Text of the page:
"It's like a code that you don't really talk about — but you know it exists in your community, your family."
Some call it the black-brown divide, and Time magazine even asked earlier this year, "Does Obama have an Asian Problem?"
Anyone who has watched "Crash," or recalls the post-Rodney King images of Korean store owners taking up arms against African-American rioters, or reads the news about black-Latino gang wars, knows that America's race problem is not just black and white.
Mistrust among groups
A 2007 multilingual poll of African Americans, Asians and Hispanics conducted by New America Media, "Deep Divisions, Shared Destinies," revealed mistrust among those groups. When asked with whom outside of their own racial group they felt most comfortable doing business, the vast majority of Latinos chose whites over Asian Americans and blacks (61 percent, 4 percent and 3 percent, respectively), and Asians chose whites over Latinos and blacks (53 percent, 7 percent and 3 percent, respectively).
In the same survey, 44 percent of Latinos and 47 percent of Asians agreed with the statement, "I am generally afraid of African Americans because they are responsible for most of the crime."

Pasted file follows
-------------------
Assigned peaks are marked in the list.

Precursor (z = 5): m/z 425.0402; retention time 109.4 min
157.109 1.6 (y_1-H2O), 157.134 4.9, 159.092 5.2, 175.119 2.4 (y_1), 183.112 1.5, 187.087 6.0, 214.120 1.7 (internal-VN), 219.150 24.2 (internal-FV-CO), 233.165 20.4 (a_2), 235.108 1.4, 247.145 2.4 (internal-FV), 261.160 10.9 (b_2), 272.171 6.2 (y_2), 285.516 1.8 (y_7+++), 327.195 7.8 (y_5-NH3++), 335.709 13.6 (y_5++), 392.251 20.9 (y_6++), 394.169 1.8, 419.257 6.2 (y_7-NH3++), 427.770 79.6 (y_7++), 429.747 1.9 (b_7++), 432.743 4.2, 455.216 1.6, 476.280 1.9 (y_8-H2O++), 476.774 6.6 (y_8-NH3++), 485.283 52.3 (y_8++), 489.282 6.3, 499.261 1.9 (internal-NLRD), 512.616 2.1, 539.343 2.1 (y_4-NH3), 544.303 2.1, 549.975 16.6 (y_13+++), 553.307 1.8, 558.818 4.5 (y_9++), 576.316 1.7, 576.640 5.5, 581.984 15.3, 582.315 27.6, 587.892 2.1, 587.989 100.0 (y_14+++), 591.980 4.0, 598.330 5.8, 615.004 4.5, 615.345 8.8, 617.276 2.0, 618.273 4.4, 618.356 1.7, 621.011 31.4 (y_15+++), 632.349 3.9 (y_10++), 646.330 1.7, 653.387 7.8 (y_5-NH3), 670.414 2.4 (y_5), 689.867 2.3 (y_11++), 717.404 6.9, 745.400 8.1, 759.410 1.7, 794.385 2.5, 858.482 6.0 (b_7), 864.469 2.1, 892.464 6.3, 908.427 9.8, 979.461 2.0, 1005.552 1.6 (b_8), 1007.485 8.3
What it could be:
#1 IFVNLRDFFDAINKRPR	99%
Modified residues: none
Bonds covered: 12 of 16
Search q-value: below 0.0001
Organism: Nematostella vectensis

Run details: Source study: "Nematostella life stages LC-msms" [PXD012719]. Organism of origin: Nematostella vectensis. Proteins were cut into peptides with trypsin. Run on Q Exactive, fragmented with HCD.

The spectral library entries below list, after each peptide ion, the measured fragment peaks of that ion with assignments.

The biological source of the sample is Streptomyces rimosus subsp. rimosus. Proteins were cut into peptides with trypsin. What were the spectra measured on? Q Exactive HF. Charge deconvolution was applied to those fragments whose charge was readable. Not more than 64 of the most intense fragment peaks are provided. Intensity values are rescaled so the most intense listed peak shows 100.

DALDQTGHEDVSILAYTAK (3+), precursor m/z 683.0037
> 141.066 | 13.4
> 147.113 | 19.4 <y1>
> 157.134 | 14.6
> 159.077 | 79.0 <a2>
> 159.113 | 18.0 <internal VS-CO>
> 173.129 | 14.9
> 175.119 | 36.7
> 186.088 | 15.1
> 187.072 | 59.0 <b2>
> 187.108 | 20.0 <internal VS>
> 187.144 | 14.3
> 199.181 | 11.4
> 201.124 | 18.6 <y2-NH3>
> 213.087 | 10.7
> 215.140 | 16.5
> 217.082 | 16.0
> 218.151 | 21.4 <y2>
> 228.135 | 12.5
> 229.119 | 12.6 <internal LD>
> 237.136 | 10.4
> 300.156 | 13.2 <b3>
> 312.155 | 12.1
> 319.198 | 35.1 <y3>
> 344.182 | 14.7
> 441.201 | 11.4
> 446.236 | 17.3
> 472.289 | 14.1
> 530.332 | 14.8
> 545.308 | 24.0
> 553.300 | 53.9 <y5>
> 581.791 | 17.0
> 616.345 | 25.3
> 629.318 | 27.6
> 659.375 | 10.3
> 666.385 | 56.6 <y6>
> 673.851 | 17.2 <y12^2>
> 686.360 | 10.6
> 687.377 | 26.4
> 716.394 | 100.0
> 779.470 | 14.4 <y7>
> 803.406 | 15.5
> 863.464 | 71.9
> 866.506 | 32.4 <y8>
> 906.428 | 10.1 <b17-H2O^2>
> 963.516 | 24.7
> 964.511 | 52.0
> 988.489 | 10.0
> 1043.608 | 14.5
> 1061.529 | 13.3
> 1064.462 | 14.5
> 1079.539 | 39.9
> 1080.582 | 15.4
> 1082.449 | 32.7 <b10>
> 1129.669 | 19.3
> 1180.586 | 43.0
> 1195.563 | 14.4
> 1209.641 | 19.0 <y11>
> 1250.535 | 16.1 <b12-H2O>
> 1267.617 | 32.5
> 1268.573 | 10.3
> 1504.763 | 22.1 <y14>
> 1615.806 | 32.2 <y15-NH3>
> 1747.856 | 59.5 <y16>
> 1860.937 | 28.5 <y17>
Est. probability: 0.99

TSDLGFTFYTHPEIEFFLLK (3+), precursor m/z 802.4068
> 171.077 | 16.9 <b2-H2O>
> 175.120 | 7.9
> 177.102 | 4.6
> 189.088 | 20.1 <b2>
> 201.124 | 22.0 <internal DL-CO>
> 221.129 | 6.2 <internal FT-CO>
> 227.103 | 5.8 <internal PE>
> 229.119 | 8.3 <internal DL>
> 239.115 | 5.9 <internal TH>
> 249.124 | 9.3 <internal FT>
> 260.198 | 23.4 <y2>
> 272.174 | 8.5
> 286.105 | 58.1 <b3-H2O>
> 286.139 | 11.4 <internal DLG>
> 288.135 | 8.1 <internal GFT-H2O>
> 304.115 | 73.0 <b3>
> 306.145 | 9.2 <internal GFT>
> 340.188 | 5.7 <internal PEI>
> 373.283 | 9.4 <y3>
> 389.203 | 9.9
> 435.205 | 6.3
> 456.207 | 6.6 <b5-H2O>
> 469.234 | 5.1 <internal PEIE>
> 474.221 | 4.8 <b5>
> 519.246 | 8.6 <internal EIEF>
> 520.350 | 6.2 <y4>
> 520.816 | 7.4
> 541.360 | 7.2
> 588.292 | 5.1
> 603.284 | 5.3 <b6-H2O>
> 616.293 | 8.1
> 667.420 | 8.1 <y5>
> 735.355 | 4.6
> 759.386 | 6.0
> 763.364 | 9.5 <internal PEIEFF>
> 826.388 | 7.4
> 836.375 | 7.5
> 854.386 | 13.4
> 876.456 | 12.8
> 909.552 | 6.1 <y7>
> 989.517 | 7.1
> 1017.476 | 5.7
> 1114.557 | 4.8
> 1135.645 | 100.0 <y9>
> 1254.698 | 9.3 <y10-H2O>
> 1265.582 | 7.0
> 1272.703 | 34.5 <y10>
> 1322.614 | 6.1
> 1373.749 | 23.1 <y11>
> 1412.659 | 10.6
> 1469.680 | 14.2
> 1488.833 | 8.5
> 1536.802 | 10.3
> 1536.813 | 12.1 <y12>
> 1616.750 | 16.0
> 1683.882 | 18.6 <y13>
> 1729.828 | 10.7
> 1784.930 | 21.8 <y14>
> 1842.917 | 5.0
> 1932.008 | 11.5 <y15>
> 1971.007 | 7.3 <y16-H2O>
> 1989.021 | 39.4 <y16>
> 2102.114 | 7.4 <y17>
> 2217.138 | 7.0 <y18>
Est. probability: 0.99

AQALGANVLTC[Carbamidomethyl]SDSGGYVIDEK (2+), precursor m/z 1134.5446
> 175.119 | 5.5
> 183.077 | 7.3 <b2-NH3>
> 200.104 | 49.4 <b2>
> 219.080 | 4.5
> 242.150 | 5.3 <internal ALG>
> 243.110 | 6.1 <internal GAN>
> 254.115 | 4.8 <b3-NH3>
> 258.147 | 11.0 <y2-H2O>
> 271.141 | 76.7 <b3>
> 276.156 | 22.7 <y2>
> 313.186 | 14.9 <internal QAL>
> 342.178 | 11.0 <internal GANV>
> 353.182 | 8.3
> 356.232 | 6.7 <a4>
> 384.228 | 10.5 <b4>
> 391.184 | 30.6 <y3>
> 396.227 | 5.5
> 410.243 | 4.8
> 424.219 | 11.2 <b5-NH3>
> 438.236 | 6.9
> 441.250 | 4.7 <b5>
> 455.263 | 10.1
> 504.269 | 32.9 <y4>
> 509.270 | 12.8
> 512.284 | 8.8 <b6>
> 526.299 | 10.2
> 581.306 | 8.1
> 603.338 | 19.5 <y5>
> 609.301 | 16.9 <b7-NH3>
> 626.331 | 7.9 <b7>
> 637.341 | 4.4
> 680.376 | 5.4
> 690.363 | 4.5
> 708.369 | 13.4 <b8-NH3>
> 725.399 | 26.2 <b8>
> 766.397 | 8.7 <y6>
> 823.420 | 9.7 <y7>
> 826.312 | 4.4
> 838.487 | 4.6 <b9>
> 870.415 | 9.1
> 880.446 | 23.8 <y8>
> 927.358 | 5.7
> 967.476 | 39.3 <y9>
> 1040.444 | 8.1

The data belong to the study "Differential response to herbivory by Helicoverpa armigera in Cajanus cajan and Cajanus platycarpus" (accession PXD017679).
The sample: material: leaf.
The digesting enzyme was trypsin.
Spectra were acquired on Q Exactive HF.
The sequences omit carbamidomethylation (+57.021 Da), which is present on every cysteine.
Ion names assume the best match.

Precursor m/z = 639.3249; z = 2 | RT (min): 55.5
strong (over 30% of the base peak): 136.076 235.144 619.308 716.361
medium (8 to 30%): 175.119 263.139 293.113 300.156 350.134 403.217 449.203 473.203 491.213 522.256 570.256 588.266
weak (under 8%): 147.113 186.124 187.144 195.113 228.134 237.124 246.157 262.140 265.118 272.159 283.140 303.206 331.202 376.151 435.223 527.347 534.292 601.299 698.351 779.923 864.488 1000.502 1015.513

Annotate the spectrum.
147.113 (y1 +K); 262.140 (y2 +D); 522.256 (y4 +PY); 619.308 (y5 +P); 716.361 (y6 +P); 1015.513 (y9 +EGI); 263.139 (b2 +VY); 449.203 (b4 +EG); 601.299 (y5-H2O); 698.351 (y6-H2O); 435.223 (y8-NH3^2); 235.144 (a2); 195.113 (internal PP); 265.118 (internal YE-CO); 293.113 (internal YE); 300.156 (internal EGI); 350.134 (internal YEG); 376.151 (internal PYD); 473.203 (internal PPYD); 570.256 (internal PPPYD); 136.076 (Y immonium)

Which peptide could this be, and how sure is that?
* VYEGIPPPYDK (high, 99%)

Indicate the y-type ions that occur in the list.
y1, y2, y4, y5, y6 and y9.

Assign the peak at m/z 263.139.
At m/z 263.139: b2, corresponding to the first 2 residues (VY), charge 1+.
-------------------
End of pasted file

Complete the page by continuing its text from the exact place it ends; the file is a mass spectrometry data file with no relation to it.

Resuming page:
But Ruben G. Rumbaut, a professor of sociology at the University of California at Irvine who specializes in immigration issues, warns against simple conclusions about such biases.
"They ask, 'Why did all these Latinos go for Hillary?' " Rumbaut says. "And they assume the answer is, 'Because she's not black.' So therefore they must hate blacks. It doesn't work that way."
The first mistake, he says, is to assume that Asian, Latino and black are homogeneous subgroups. Rumbaut likes to say that race is a "pigment of our imagination."
"Hispanic" or "Latino" as a single category makes about as much sense as telling a Cuban immigrant leery of Obama's willingness to talk to Raul Castro that she is part of the same voting bloc as a Puerto Rican in New York or a Mexican-American in Los Angeles.